Much like the NHL club, one of the biggest questions this year in the AHL was the strength of its defensive group. Matt Taormina was a known entity and Brett Lernout is what he is in terms of production and play. One of the players who had a chance to stake his claim to a regular lineup spot, and possibly get some NHL attention, was Tom Parisi, the former Providence Friar.
In last year’s review, we noted that despite his promise, Parisi never seemed to fully gain his coach’s trust. This year saw him get a much more stable role, and he showed that he’s capable of being a regular contributor on the blue line.
Playing in 71 games this year is a major step up from the 45 he played in St. John’s the previous year, and he also increased his offensive production during that time. He was not to the level of Taormina in terms of production (few in the AHL are), but Parisi has many of the same strengths that make him an effective player.
He skates extremely well, gliding up the ice, and when in the offensive zone has the mobility to move and make plays that other Rocket defenders could not. Éric Gélinas got a lot of praise for the quality of his shot in the offensive zone, but his main issue is that he’s far too static in his use of it. Parisi walks the blue line and tries to find better lanes, as opposed to just unleashing a bomb toward whatever or whomever is directly in front of him.
Eric Gelinas with an absolute bomb on the power play makes it 2-0 Laval.— Scott Matla (@scottmatla) December 29, 2017
Great puck movement by Tom Parisi to help set this one up. pic.twitter.com/TYL1juOWXs
His shot isn’t anything to scoff at either, and he alternates between using a quick snapshot and heavy slapshot to get the puck on goal with solid efficiency. He can get shots by goalies cleanly or he can create rebounds for his teammates.
One of the main problems the Rocket had (and the IceCaps before them) was an inability to have defenders lead the breakout, and often settled for dumping the puck into the neutral zone. While not the biggest point-producer, Parisi has the ability to change that, and it showed when he was given a bigger role to start the year.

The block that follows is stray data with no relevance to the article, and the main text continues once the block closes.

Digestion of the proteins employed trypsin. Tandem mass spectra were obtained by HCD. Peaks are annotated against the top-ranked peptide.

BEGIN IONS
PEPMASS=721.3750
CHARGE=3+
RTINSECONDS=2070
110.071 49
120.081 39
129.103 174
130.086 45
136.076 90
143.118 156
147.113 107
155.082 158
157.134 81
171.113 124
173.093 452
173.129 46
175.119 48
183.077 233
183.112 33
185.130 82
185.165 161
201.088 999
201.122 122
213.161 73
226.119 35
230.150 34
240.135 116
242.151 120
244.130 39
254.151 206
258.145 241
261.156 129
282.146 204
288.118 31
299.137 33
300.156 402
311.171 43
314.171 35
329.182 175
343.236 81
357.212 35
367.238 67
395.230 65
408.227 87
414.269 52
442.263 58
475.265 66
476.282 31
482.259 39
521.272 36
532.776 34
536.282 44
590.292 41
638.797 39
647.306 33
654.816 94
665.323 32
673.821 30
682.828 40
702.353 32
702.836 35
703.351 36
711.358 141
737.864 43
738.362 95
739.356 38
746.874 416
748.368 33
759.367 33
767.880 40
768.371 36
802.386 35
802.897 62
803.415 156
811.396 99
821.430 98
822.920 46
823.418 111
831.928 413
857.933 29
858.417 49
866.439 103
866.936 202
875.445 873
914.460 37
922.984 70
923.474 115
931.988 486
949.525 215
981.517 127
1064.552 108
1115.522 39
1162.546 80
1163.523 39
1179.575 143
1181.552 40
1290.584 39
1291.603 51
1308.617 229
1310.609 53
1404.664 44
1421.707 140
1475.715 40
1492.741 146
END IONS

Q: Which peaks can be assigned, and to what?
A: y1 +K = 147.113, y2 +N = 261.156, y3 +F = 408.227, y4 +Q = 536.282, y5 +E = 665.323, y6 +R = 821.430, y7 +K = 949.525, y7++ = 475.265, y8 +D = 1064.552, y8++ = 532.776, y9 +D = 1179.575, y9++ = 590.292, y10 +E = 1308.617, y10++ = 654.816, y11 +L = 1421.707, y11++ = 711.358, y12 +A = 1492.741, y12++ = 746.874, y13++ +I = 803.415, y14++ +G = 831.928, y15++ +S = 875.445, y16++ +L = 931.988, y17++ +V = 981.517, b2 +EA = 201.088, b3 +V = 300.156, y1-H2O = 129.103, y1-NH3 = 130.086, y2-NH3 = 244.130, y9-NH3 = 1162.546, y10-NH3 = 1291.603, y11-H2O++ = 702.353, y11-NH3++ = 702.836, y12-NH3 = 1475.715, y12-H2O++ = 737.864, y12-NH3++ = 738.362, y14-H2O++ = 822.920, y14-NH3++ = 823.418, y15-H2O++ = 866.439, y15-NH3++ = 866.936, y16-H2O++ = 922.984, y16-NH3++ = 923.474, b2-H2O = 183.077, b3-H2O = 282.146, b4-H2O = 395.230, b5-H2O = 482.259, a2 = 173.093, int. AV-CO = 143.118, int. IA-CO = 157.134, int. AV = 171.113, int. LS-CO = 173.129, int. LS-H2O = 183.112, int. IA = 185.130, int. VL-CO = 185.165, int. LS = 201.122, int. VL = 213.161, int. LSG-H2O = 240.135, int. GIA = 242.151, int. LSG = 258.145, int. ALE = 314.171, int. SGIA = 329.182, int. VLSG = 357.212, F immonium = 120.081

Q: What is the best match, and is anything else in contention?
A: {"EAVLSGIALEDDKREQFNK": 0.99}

His ability and willingness to jump up in the play or get the puck out on his own stick was what made him the most effective. Joining the rush or jumping on loose pucks led to plenty of goals and scoring chances for his team.
Tom Parisi gets his second of the game, assists to Carr and Froese. Rocket lead 6-3 pic.twitter.com/tYFBbNVtpq— Scott Matla (@scottmatla) October 22, 2017
Despite playing more games this year, at least compared to his rookie season, Parisi still ended up a healthy scratch at the end of this year, in favour of tryout players. Despite not truly doing much wrong, Parisi seemed to become one of the players fed to the press box when the situation presented itself.
He’s not a game-changing player, and he likely isn’t going to pile up points for the Rocket — or whichever teams he plays for in the future. He is, however, a very stable presence in the lineup, and is exactly the type of player that the Montreal Canadiens need in the organization to bridge the gap between prospects.
With Victor Mete and Noah Juulsen potentially locks for the NHL next year, losing Parisi would be a major blow to a Laval team that struggles mightily even with him in the lineup. That’s not saying that he is suddenly going to blow the doors off and become a surefire NHL player, but he’s going to be a reliable choice for the coach of the Rocket next year.
The Canadiens lack the defensive depth to not bring back Parisi, at least headed into 2018-19. Only Lernout, Simon Bourque, Taormina, and newcomer Adam Plant are signed for next year, and even if Noah Juulsen were to return to the AHL, that’s just five players overall. Given the struggles of Bourque this year, and the relative unknown quality of Plant, not bringing back Parisi would be an unwise move for the Rocket.
When he’s on his game, Parisi is a more than capable point-producer on defence at the AHL level, and he’d be a great partner for an incoming rookie, or even as someone to eat up big minutes on the Rocket’s top pairing. He likely won’t see much more than a brief stint at the NHL level, but he’s still a key part in building what should be a successful team in the AHL.
Not every player needs to be a superstar, but if Laval wants to create a winning environment, the club will need supporting players like Parisi in the lineup.